Price When Reviewed: £145.99 (Pro) £68.24 (Classic
Pros: Fast, accurate photo enlargement.
Cons: Includes some methods that are effectively redundant.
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PhotoZoom Pro 3. It's always nice to look at software that does exactly what it says - and PhotoZoom does it very well. We looked at both versions currently on the market, the fully featured Pro version and the cut down Classic version. Both performed brilliantly in our tests.
In photography it's always desirable to have the best possible source material at the highest resolution for print. That's not always possible though, which is where PhotoZoom comes in. It uses the developer's own advanced S-Spline interpolation to recreate your image at larger sizes. PhotoZoom Pro's results using the software's S-Spline Max setting were fast and impressive. It was easily able to double the size of our test JPEGs with very little evidence of artefacts or resizing. At larger sizes, some painterly effects started to appear - but no pixellation.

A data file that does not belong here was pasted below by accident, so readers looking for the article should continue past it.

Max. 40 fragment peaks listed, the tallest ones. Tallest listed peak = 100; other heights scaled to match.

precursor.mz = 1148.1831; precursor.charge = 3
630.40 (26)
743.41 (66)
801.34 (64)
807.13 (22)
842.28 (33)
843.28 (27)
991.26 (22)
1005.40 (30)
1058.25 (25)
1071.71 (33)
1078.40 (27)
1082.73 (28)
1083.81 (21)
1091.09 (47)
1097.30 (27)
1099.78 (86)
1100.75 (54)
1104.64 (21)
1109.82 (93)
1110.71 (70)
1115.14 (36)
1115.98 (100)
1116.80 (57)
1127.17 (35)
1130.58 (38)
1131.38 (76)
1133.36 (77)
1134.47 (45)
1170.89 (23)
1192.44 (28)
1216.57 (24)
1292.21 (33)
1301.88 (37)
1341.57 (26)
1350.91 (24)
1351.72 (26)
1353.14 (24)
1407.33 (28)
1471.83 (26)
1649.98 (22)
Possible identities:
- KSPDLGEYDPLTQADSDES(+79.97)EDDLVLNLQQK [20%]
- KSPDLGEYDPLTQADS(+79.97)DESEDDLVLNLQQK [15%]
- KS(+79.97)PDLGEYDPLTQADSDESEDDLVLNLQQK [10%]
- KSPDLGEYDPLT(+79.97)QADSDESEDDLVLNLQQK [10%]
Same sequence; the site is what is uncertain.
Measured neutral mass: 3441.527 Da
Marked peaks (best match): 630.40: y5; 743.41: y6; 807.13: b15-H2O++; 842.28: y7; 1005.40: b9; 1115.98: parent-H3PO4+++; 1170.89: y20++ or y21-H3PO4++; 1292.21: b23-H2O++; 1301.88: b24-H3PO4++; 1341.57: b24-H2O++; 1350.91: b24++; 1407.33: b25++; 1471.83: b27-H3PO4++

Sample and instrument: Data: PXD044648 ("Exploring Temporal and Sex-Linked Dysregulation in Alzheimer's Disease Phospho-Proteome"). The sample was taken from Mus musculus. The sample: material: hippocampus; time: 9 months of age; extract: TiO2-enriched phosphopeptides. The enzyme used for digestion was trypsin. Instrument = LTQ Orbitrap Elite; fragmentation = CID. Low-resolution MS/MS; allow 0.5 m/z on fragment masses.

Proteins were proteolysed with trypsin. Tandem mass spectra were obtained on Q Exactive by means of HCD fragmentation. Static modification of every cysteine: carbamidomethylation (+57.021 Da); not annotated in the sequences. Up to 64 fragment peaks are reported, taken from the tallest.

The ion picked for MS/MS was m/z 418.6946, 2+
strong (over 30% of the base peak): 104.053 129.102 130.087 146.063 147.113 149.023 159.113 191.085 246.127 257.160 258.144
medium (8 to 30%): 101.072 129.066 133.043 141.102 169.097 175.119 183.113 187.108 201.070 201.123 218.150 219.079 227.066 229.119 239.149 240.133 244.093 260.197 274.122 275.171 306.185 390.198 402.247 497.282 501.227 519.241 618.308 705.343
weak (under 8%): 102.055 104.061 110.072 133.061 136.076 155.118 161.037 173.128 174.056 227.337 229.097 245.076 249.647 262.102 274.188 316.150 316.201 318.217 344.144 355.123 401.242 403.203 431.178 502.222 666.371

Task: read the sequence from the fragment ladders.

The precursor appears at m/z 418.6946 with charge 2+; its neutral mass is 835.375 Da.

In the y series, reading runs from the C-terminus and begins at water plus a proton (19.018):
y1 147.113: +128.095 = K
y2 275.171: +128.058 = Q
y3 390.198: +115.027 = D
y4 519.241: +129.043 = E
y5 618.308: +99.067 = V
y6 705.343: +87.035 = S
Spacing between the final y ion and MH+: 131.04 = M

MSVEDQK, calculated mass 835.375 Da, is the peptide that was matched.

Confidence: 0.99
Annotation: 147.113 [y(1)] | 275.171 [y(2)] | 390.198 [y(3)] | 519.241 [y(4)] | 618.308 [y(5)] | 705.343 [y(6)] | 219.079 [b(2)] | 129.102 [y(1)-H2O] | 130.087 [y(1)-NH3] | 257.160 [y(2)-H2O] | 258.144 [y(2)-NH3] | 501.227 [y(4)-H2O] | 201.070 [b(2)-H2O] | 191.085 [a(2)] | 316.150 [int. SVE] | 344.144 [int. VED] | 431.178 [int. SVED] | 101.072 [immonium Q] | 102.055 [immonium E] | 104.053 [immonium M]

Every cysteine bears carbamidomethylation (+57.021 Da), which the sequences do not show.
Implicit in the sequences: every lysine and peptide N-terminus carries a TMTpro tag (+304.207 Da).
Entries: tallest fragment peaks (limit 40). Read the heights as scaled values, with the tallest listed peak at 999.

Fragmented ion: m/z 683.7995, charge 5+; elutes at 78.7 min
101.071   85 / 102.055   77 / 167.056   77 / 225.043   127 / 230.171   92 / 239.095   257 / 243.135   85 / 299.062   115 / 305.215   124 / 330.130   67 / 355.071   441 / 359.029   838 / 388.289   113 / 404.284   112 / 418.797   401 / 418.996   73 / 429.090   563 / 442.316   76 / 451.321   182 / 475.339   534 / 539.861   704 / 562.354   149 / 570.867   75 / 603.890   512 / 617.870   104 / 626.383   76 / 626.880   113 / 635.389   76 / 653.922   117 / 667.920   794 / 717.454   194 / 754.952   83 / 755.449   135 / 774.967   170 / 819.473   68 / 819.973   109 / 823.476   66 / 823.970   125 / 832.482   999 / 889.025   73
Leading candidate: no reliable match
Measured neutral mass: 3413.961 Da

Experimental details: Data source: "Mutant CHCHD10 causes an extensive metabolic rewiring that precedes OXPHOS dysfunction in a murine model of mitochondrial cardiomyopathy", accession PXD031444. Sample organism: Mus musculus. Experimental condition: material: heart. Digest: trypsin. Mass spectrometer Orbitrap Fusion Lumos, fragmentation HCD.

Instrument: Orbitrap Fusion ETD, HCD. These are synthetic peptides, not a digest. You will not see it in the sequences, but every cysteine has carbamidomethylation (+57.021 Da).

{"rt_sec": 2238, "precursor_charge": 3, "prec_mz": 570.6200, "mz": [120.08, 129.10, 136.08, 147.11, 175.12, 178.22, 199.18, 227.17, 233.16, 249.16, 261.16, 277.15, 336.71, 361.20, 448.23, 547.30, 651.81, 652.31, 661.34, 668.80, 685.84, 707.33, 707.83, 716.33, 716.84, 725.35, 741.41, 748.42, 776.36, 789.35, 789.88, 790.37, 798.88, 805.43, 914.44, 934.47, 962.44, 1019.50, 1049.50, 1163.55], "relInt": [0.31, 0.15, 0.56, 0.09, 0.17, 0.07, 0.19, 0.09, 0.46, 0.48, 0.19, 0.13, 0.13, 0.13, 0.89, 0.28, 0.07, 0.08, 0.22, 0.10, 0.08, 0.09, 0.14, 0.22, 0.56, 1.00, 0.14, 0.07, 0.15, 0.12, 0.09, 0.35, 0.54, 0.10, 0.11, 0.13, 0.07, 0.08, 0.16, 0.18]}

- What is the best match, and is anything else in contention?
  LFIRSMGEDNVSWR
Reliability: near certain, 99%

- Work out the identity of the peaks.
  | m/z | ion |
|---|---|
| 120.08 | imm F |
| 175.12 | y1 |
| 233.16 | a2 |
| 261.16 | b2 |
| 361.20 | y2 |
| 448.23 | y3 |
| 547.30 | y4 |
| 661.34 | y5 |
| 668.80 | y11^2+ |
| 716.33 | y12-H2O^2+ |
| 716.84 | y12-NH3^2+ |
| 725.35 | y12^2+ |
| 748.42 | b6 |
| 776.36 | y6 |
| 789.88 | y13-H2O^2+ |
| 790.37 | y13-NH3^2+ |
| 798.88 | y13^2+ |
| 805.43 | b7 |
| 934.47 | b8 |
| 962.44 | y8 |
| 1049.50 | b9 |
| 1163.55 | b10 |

Though you can get good enlargements using the default settings, the software's strength is in the fine tuning. You can tweak results with Unsharp Masking and add Film Grain. In the standalone version, this is particularly welcome - and much faster than Photoshop. Alongside the S-Spline Max setting, there are other common photo enlargement algorithms. In most cases though, these seem redundant given the quality of results available from S-Spline Max. You needn't worry too much about format compatibility either. The software handles most common imaging formats, can read ICC colour profiles and can load and save 32 bit HDR images.
In PhotoZoom Classic, the S-Spline XL is the best choice. It was a less convincing than the Max algorithm, but still produced pleasing results - reducing JPEG noise in our source images. The Classic version lacks Film Grain and S-Spline Max, but is otherwise a powerful tool. Sharing rotate and crop features with its high end sibling, it's a great choice for hobbyists.
Professionals will want to pick the PhotoZoom Pro 3, though. It has multi-processor support, keeps Photoshop layers intact and supports batch processing. The real decider is Photoshop support. The Pro version comes with Automation and Export plugins for Adobe's imaging workhorse, enabling you to process enlargements with a high level of finish.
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